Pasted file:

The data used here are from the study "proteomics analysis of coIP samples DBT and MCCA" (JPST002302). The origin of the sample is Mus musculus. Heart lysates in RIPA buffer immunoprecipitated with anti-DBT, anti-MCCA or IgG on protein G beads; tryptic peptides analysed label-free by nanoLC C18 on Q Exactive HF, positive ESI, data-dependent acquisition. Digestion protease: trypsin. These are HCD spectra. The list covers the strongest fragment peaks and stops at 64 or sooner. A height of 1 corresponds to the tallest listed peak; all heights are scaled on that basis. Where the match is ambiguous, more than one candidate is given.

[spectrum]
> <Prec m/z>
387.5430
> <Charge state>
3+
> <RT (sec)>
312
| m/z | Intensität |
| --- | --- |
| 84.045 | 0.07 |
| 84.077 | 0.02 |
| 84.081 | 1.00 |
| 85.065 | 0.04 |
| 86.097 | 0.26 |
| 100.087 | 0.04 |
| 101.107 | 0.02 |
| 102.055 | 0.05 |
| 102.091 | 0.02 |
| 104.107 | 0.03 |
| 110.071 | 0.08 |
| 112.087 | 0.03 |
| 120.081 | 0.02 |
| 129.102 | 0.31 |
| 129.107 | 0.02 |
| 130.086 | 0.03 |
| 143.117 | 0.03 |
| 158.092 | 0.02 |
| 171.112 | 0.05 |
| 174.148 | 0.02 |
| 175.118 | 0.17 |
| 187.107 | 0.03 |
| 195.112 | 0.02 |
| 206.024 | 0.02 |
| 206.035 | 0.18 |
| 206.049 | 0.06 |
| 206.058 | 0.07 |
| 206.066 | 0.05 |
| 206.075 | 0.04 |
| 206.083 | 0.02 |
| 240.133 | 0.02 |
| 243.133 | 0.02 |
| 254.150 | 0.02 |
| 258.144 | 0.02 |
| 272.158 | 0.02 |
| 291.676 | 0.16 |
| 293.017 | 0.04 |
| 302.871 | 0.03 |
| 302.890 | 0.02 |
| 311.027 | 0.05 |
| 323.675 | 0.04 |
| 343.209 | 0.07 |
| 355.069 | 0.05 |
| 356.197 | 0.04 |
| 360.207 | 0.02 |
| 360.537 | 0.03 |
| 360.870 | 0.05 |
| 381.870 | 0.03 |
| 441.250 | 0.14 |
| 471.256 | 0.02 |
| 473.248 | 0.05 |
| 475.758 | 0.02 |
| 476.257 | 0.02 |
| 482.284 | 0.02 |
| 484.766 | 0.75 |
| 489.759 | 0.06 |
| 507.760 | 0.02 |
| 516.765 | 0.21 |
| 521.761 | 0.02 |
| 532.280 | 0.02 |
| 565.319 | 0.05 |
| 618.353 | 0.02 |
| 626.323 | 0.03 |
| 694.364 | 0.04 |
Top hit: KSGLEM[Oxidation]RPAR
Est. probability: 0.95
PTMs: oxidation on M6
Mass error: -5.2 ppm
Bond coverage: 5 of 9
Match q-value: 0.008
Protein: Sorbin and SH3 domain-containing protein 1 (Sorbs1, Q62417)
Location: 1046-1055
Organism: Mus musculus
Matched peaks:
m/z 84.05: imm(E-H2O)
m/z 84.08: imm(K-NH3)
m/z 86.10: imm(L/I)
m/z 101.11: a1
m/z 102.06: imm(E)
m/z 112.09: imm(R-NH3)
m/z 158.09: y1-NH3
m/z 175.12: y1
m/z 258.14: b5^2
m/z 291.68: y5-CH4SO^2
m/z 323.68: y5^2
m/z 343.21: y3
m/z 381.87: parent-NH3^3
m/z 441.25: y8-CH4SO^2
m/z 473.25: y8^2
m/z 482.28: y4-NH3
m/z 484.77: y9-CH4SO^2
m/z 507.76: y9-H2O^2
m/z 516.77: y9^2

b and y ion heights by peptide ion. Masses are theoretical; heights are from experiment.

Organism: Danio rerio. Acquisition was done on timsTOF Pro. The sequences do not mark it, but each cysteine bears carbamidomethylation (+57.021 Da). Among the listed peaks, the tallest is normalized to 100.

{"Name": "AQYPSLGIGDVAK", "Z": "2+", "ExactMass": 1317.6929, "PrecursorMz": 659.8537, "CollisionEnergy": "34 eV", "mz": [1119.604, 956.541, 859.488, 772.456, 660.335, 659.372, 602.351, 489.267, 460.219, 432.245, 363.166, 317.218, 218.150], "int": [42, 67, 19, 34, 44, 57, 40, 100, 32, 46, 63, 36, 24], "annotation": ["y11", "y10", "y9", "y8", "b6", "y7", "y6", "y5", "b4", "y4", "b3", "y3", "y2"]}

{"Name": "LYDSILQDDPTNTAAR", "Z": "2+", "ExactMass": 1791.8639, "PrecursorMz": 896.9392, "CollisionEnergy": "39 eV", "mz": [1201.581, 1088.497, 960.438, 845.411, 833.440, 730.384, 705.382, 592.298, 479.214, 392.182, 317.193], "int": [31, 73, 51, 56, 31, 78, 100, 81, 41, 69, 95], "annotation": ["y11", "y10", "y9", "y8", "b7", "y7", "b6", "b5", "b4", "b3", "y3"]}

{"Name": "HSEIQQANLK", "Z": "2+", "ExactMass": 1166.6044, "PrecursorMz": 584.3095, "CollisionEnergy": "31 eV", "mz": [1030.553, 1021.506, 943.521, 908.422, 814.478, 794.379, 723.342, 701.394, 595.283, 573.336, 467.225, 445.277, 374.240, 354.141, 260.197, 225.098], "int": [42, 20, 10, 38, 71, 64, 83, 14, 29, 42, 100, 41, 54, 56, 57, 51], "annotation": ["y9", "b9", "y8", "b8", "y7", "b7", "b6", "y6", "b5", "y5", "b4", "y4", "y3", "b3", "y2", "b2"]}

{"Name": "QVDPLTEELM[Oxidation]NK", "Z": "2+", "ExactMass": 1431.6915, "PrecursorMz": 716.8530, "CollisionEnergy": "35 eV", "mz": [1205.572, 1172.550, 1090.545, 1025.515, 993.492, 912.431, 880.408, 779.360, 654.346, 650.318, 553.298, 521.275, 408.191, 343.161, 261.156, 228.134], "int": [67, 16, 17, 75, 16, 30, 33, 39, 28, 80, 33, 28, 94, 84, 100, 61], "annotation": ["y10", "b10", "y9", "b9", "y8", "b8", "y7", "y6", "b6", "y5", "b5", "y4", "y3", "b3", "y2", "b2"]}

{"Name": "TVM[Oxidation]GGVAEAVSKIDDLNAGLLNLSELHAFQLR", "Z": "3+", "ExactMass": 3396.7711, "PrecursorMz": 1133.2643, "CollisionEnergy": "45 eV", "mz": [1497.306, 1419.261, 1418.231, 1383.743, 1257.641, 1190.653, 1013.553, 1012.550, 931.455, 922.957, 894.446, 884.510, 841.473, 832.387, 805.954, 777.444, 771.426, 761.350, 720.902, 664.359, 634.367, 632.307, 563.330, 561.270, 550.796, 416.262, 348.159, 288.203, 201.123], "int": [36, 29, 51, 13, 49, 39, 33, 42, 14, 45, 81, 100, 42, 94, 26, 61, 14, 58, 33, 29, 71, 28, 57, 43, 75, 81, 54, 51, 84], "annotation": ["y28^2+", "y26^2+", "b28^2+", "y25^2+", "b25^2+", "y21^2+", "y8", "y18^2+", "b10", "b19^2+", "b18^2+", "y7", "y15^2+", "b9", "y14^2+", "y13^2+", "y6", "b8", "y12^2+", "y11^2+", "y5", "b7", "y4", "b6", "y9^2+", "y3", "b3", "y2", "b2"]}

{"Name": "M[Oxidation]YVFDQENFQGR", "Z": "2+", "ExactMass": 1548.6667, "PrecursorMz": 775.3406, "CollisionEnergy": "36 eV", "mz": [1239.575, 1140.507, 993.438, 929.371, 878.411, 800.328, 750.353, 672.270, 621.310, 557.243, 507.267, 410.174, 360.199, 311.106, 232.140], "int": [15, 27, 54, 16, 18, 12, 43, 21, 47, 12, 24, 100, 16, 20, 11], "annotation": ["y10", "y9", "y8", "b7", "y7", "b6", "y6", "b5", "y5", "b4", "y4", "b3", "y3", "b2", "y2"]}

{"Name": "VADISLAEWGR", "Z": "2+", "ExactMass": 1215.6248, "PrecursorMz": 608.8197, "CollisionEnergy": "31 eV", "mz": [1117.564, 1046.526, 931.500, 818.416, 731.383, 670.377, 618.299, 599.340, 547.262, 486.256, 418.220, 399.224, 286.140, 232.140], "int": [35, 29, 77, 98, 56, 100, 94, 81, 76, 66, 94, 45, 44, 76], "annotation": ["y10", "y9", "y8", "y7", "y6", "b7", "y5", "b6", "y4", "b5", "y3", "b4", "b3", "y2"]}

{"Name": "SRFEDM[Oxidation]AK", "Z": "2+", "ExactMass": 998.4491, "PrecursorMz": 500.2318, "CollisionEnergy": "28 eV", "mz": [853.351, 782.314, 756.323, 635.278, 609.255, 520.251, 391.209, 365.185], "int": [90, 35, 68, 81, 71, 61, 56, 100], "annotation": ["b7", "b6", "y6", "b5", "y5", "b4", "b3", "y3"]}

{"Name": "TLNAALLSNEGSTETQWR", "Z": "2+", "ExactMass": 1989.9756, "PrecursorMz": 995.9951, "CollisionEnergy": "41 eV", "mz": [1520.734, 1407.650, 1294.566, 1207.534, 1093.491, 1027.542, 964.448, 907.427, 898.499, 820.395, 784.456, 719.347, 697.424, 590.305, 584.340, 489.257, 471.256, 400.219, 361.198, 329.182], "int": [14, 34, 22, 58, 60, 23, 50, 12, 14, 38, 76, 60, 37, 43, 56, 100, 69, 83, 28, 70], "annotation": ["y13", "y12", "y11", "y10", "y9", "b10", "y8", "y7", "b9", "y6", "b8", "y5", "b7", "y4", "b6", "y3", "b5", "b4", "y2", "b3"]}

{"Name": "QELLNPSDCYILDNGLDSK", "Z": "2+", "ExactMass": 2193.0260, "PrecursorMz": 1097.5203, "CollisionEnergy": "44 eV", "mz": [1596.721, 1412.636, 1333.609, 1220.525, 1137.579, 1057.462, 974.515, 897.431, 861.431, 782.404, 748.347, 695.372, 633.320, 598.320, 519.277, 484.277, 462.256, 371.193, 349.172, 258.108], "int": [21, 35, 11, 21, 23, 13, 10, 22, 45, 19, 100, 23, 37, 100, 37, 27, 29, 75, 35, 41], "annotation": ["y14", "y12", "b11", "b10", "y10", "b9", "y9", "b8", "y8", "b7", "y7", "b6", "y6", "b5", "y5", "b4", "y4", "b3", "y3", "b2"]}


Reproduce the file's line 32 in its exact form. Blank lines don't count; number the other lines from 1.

| 187.107 | 0.03 |